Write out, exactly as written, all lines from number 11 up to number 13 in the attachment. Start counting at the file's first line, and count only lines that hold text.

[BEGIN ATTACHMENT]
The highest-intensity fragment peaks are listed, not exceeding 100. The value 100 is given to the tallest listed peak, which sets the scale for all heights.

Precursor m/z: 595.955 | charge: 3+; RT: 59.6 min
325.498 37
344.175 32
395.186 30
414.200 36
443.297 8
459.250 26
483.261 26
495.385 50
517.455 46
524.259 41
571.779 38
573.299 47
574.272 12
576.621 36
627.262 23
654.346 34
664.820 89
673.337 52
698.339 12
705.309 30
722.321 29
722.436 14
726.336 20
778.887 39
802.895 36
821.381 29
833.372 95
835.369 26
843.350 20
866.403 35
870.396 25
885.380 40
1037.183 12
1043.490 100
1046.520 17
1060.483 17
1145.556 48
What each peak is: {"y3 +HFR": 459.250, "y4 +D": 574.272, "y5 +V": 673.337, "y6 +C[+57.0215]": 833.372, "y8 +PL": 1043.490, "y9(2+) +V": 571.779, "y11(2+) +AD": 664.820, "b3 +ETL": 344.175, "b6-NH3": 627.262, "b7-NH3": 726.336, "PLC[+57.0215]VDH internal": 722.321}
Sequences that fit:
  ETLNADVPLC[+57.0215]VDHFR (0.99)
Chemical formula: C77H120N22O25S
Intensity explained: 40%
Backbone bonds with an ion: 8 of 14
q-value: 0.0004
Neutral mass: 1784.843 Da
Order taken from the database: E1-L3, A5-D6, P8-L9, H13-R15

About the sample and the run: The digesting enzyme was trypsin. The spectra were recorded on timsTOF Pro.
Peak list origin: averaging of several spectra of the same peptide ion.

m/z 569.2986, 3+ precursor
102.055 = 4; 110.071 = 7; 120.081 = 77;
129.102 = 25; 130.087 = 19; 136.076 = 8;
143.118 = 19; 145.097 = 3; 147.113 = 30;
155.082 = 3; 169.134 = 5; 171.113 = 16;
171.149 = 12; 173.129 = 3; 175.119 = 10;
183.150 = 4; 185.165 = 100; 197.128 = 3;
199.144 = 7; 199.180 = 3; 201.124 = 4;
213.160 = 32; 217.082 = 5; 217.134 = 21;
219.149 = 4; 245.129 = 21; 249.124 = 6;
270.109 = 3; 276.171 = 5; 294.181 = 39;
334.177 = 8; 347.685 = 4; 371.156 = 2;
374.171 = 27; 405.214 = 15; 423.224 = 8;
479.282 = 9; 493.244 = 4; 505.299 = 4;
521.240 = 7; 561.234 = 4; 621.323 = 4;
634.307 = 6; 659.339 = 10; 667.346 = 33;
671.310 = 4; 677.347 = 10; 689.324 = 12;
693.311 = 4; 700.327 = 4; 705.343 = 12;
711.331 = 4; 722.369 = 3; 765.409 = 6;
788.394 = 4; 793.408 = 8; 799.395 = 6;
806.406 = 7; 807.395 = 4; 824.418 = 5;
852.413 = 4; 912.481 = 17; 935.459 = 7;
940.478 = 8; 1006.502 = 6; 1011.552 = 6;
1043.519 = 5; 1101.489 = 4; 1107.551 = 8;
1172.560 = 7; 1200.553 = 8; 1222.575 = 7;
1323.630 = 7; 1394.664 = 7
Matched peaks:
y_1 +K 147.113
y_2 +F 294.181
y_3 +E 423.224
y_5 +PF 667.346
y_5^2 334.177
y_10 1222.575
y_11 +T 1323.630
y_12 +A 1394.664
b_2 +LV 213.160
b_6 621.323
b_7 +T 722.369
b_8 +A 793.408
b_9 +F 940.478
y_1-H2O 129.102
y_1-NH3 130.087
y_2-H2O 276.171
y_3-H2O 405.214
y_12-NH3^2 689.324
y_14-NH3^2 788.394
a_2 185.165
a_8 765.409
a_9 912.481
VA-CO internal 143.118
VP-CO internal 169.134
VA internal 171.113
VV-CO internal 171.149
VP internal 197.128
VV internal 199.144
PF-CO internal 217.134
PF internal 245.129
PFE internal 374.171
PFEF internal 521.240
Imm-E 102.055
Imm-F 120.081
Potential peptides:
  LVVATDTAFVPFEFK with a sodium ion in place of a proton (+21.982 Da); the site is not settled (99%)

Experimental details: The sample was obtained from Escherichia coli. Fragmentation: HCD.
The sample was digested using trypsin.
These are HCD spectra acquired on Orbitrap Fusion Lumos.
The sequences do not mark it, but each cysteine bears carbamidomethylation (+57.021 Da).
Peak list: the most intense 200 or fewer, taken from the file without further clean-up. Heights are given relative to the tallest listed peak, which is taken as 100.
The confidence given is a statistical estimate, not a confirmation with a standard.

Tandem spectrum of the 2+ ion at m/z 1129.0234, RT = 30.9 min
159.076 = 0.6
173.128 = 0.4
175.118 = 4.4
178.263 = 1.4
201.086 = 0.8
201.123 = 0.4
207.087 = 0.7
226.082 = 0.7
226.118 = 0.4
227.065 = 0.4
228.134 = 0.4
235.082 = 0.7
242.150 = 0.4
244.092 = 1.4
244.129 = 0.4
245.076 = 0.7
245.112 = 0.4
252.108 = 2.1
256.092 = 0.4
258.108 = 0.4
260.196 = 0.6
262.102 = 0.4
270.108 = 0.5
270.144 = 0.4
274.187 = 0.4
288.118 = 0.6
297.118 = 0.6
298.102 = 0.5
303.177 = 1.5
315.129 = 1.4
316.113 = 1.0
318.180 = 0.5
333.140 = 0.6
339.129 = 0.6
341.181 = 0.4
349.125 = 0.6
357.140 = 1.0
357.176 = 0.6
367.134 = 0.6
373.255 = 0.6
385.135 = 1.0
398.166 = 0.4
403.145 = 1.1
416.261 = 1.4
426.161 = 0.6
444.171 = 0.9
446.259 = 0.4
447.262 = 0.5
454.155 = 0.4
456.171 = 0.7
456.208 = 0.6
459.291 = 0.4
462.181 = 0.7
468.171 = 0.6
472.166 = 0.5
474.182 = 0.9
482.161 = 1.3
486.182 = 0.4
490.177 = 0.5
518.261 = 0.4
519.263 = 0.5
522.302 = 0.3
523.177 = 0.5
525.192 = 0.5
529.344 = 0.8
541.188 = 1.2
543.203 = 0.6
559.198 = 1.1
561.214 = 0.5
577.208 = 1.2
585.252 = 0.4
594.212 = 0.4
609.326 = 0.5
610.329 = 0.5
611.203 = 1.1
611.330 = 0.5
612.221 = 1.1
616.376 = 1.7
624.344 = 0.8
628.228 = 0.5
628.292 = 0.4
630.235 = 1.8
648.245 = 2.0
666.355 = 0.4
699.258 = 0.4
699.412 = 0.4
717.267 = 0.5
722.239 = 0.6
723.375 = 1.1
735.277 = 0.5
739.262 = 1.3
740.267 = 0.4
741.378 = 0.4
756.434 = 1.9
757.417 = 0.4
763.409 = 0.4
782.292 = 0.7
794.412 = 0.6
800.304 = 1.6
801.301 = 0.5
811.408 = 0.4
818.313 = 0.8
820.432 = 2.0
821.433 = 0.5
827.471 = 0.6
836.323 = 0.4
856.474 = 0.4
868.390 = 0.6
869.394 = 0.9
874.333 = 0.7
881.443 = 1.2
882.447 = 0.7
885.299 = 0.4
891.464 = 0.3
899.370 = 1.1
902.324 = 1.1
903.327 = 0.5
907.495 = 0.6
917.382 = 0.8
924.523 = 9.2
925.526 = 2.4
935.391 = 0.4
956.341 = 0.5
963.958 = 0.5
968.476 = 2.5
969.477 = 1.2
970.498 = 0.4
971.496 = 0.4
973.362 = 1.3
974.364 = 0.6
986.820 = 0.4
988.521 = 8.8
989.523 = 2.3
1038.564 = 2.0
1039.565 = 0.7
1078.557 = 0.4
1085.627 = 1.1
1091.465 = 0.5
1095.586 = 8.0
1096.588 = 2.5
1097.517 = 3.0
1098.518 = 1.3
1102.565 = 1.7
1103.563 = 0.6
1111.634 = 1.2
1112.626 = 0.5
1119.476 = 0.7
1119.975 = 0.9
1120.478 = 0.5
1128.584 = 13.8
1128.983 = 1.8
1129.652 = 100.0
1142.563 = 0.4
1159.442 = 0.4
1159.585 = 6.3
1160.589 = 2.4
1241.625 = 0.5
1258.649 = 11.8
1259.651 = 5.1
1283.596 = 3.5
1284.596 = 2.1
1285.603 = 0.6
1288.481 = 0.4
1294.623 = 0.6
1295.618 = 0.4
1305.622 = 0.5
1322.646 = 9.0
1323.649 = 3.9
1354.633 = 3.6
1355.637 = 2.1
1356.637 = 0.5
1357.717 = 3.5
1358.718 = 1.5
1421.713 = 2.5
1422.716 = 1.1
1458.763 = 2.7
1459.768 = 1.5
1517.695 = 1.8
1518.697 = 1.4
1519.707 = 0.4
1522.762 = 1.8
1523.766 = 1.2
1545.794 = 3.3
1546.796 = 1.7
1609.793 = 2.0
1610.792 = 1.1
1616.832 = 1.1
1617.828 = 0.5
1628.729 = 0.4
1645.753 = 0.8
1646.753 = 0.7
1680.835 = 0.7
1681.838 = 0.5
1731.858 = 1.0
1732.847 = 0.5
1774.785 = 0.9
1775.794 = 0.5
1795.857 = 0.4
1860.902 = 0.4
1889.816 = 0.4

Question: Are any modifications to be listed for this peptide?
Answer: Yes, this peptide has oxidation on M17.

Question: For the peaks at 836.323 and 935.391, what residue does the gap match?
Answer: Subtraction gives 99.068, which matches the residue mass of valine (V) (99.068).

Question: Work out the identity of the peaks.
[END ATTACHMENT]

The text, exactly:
517.455 46
524.259 41
571.779 38